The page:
The rocky road from Dublin stretched far from the Singletary Center for the Arts last night. With Ireland’s foremost musical ambassadors, The Chieftains, as tour guides, it wound through Canada to pick up several intensely spirited Ottawa Valley stepdancers. It rolled through Nashville, offering obvious links between Celtic music’s animated past and the string music we today view as bluegrass. It dipped down to Haiti to welcome a wide-eyed children’s choir that discovered one of the most basic and joyous means of communication. Irish tenor Ronan Tynan climbed aboard, too. So did the remarkable Scots Gaelic vocalist Alyth McCormack. And by the time the party arrived back onstage, it had teamed up an entire pipe band and a team of Irish dancers, all from Lexington.
In the end, it was Alltech president Pearse Lyons’ party. Serving as emcee, the evening was designed as the centerpiece of the Alltech Fortnight Festival, the extensive parade of stylistically diverse concerts that have been running concurrently with the World Equestrian Games.
But Lyons’ involvement with last night’s show obviously went deeper even than the WEG. The 20-plus children making up the Haitian Harmony Choir were living symbols of his work at bringing sustainable commerce and education to an impoverished country further battered by last January’s horrific earthquake.
The choir entered at the end of the first set, sang a few songs in French and offered the unity anthem He’s Got the Whole World in His Hands with the levels of innocence and openness that only children can summon. But the most touching aspect of their performance had nothing to do with music. After being introduced by Lyons and joined by Tynan, several children broke through the language barrier and waved to the audience. The audience waved back. And the kids erupted with smiles that could have lit up the back row.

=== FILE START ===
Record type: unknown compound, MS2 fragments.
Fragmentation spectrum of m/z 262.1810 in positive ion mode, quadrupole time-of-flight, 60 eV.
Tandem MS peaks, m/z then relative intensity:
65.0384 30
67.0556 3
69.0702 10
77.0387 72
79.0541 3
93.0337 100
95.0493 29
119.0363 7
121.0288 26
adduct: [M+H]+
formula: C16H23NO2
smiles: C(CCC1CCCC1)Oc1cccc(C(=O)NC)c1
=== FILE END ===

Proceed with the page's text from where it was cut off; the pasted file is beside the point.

And The Chieftains? They were typically brilliant. Whittled down to a trio – founder/piper Paddy Moloney, percussionist/vocalist Kevin Conneff and flutist Matt Molloy – the group surrounded itself with a battalion of aptly billed “friends” and a global stew of music references.
They called upon Nashville guitarist Jeff White to toss Wabash Cannonball into the mix, enlisted the gorgeous McCormick to sing the stark Foggy Dew and weaved a set of reels for step dancers Jon and Nathan Pilatzske and Cara Butler as well as the local McTeggart Irish Dancers to sail brightly to. And with Moloney firing up the engine room on the uileann pipes (which he lovingly referred to at one point as “The Octopus”), The Chieftains also held very tightly to traditional roots.
Aided by Irish harpist Triona Marshall, the band served up a ballet-like version of Carolan’s Concerto that paid tribute to one of The Chieftains’ most lasting influences (the 17th century Irish harper Turlough O’Carolan) as well as one of its craftiest alumnis (the late harpist Derek Bell).
For pure physical drama, though, the showstopper had to be The March to Battle, a solemn processional from The Chieftains’ recent San Patricio album that enlisted the Kentucky United Pipes and Drums Band. Trust me, hearing a battery of bagpipes playing majestically within the Singletary walls hits one in the heart almost as solidly as it does in the chest. You can bet this one was heard last night all the way down in Port au Prince.